August 12, 2002
How Far Can the Division of Labor Expand?

How far can the division of labor expand? Is there any limit to the kinds of bizarre things we can think up to pay people to do? Remember that the eighteenth-century physiocrats were horrified at the prospect of agricultural employment in France dropping below 2/3 of the labor force. Remember that in the twentieth-century there were people horrified at the prospect of manufacturing employment dropping below a quarter of the labor force. "What will people do?" they asked, raising the imminent spectre of massive technological employment.

Eve S. Dropper--Berkeley's short attention-span voyeur--comes to the rescue, with a new job category I had never thought of:

In Passing...

"Do you really save money by paying her to follow you around and remember what you already have in your wardrobe?"

"Well yes, because she reminds me of things like that I already have a black skirt."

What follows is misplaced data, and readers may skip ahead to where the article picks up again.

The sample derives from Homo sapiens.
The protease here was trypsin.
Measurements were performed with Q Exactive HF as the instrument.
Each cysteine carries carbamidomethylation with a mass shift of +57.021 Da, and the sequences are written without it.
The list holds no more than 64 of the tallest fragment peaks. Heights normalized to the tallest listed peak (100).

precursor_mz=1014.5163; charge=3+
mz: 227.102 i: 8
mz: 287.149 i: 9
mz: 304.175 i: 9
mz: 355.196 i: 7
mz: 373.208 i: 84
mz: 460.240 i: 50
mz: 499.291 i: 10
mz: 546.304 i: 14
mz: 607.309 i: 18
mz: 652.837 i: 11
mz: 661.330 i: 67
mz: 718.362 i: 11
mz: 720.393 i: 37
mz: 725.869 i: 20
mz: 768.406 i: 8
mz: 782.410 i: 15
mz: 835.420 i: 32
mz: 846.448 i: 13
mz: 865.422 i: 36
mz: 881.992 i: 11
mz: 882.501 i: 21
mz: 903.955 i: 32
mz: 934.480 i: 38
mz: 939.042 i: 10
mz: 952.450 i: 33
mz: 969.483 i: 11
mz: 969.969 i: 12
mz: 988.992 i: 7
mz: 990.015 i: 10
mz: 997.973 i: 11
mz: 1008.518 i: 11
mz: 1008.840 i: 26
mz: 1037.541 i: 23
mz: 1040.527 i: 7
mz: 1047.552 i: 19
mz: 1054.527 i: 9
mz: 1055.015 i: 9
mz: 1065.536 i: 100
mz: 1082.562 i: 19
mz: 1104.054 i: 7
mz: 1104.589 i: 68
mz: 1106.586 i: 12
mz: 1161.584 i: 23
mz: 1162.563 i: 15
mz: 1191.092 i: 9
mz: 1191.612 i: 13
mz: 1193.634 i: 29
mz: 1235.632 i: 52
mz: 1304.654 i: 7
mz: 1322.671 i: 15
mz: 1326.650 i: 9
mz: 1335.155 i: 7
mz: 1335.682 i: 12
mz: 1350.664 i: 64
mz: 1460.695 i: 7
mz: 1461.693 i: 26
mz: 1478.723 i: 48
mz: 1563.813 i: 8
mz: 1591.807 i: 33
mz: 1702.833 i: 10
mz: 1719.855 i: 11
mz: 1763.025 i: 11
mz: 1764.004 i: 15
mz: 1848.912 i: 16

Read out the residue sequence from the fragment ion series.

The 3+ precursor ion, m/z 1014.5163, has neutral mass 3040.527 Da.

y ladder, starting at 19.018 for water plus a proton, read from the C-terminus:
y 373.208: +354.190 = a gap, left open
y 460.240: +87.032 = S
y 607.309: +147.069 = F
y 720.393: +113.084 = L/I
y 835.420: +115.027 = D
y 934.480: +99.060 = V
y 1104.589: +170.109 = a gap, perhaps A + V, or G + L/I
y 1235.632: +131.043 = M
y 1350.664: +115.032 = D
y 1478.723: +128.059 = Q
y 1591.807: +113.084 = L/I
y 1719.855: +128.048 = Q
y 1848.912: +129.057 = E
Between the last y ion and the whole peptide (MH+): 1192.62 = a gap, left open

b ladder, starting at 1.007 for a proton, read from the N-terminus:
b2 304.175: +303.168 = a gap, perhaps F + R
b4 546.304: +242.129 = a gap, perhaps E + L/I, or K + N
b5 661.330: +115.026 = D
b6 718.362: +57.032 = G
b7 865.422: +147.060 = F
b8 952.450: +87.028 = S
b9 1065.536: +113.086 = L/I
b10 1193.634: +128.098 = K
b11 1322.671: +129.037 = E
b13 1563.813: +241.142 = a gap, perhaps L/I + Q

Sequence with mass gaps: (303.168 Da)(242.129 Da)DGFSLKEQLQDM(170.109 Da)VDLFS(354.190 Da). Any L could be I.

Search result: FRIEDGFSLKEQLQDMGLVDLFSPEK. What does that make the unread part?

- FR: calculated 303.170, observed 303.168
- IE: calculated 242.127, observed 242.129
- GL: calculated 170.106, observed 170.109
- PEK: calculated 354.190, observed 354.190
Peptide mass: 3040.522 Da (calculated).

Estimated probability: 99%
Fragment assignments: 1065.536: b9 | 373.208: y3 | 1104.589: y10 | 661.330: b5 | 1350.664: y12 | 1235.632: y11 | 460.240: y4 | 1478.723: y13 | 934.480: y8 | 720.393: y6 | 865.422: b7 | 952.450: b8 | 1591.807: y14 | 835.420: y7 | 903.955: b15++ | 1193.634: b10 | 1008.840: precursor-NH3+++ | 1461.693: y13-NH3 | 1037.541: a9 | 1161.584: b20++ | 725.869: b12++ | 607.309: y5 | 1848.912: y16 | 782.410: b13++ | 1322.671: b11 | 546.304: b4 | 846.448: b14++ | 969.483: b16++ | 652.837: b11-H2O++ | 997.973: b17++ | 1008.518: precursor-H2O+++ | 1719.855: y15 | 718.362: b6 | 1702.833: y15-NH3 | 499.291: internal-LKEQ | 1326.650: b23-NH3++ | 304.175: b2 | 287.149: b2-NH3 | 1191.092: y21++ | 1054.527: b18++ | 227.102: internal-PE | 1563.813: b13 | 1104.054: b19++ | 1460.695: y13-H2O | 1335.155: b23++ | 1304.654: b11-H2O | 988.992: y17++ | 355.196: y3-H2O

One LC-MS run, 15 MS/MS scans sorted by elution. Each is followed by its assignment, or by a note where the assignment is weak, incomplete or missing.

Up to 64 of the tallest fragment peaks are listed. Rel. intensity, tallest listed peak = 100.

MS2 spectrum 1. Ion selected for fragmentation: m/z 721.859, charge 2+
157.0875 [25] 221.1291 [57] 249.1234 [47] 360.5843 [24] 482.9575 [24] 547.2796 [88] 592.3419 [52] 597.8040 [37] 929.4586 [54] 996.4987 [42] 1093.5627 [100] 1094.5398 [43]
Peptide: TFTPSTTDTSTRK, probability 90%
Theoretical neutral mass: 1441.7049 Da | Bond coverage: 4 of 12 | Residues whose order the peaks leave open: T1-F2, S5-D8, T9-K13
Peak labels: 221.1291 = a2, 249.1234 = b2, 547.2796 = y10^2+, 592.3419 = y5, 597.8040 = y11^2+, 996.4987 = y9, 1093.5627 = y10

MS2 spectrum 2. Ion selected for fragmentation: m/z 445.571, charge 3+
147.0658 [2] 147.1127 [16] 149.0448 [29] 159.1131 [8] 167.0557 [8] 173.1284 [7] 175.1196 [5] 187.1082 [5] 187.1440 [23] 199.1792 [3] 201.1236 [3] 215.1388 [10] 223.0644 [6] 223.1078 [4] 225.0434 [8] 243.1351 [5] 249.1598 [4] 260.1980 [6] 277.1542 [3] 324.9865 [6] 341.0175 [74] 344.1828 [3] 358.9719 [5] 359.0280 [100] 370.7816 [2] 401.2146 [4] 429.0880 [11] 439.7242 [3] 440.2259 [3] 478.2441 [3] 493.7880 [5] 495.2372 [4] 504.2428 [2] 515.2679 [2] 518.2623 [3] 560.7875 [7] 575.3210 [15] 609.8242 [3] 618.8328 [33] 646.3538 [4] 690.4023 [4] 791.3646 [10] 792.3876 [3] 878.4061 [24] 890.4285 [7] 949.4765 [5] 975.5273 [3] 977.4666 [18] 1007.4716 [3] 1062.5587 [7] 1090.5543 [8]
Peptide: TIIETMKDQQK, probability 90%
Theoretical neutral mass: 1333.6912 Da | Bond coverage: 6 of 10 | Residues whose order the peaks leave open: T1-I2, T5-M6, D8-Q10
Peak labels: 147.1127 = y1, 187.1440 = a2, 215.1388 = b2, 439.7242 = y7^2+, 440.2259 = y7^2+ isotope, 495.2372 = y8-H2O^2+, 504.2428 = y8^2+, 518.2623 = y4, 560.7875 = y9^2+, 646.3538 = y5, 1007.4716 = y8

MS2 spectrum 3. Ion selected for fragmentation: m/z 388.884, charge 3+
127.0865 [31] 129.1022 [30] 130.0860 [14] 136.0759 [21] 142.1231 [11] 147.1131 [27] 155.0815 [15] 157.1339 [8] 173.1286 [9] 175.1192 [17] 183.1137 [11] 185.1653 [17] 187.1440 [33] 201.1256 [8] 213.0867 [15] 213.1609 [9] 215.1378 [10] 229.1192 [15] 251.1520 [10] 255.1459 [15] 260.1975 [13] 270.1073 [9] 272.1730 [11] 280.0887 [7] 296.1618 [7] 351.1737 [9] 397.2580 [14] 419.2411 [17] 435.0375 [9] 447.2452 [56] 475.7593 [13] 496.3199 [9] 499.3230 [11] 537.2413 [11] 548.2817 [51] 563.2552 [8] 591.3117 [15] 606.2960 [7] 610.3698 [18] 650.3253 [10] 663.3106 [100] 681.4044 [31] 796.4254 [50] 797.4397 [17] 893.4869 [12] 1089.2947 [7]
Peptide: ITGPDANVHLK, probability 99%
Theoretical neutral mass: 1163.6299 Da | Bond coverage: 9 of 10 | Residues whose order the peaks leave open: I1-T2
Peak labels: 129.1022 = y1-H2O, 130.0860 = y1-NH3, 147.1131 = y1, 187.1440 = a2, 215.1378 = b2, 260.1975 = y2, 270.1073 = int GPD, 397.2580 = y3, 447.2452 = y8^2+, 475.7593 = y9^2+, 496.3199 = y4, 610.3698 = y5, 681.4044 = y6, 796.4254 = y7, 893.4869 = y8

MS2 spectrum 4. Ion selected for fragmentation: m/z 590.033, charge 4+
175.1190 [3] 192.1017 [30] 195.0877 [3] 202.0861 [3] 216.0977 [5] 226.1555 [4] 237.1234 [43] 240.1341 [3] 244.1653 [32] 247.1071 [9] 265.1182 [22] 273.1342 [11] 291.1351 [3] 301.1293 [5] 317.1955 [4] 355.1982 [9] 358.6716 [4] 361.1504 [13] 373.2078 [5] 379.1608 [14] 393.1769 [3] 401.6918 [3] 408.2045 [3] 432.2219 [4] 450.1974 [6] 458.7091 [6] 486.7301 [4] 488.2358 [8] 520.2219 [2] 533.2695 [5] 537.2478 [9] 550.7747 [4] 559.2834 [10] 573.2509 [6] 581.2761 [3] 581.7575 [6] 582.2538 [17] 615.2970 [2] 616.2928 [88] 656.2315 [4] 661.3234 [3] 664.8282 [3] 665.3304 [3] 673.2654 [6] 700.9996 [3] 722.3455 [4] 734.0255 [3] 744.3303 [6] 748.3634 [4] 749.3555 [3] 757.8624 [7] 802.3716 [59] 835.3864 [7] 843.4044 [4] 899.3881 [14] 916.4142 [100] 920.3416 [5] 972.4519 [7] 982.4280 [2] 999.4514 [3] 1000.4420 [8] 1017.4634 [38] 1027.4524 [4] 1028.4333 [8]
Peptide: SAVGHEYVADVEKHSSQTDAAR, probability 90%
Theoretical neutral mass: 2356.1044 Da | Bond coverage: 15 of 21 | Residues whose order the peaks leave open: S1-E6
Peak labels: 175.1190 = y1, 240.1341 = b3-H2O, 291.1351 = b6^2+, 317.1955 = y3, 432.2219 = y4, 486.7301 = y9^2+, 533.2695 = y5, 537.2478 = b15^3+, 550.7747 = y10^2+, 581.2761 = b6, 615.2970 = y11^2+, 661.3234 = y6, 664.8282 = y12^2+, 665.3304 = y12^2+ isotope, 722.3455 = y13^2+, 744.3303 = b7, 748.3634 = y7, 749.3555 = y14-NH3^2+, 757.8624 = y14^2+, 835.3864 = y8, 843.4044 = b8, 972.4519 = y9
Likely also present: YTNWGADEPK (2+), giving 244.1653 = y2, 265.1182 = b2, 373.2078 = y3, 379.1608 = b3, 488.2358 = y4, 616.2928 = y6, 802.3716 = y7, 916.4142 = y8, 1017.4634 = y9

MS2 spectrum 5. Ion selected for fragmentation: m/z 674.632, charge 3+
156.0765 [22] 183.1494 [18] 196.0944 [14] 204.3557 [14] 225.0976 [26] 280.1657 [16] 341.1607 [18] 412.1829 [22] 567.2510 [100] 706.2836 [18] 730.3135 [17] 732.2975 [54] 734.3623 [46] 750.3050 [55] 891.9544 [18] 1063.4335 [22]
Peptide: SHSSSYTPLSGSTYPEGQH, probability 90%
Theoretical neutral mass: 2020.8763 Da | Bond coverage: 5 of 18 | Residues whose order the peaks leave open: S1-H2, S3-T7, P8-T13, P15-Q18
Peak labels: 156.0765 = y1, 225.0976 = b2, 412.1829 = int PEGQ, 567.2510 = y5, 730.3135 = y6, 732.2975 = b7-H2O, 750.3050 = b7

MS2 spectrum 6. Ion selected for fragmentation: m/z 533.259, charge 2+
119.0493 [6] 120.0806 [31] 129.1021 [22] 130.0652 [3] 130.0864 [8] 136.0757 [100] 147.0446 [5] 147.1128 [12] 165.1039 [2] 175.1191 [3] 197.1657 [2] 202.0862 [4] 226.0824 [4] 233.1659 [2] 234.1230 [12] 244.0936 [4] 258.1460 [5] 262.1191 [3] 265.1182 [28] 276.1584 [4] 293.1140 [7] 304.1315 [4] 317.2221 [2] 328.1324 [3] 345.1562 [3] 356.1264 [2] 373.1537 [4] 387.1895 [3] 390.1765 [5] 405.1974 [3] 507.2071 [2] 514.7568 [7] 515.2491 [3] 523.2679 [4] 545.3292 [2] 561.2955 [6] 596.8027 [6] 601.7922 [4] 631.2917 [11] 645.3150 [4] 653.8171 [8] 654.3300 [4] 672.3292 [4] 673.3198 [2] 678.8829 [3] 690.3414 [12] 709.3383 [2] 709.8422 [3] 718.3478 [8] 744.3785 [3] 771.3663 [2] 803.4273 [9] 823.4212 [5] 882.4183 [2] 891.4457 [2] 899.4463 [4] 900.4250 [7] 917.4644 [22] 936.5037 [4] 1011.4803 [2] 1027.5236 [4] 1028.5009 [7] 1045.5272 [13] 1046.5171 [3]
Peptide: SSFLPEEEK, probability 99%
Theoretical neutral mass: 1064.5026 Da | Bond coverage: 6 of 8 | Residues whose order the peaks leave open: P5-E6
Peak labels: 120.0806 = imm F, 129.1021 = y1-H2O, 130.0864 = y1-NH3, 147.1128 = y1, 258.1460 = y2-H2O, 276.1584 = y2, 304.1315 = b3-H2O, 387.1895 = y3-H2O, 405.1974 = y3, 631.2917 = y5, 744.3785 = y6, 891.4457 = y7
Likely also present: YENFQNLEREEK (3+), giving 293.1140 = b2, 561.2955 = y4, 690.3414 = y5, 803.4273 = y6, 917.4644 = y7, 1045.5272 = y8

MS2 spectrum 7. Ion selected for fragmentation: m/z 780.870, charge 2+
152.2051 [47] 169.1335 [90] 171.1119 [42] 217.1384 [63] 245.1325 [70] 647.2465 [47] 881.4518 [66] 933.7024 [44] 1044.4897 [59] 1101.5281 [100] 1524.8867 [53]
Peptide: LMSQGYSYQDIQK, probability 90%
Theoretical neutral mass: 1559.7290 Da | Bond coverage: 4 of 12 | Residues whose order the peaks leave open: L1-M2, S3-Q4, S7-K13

--Two women outside Berkeley Bowl (which is a grocery store, not a bowling alley, oddly enough.)

Posted by DeLong at August 12, 2002 04:13 PM | Trackback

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The maximum likelihood estimate of the identity of the employed follower is the daughter of the speaker.

Posted by: David Margolies on August 13, 2002 09:41 AM

You mean these huge mansions in the bubble-priced Berkeley and Oakland hills are actually crack-houses?

Posted by: LM on August 13, 2002 01:03 PM

David: I don't know what is worse! I don't think it's very healthy of a parent to pay her daughter to follow her around daylong...

Posted by: JP on August 13, 2002 01:05 PM

Yes, but the dress-rememberer (icky name; clothes consultant?) will be put out of a job soon enough by IT. When we all have PDAs and smart clothes (using low-power computer chips at less than a nickel apiece to identify themselves -- and in the farther future, of course, more powerful chips), then remembering what you own will require no more than Microsoft Closet 2010.

Posted by: Paul on August 23, 2002 06:44 AM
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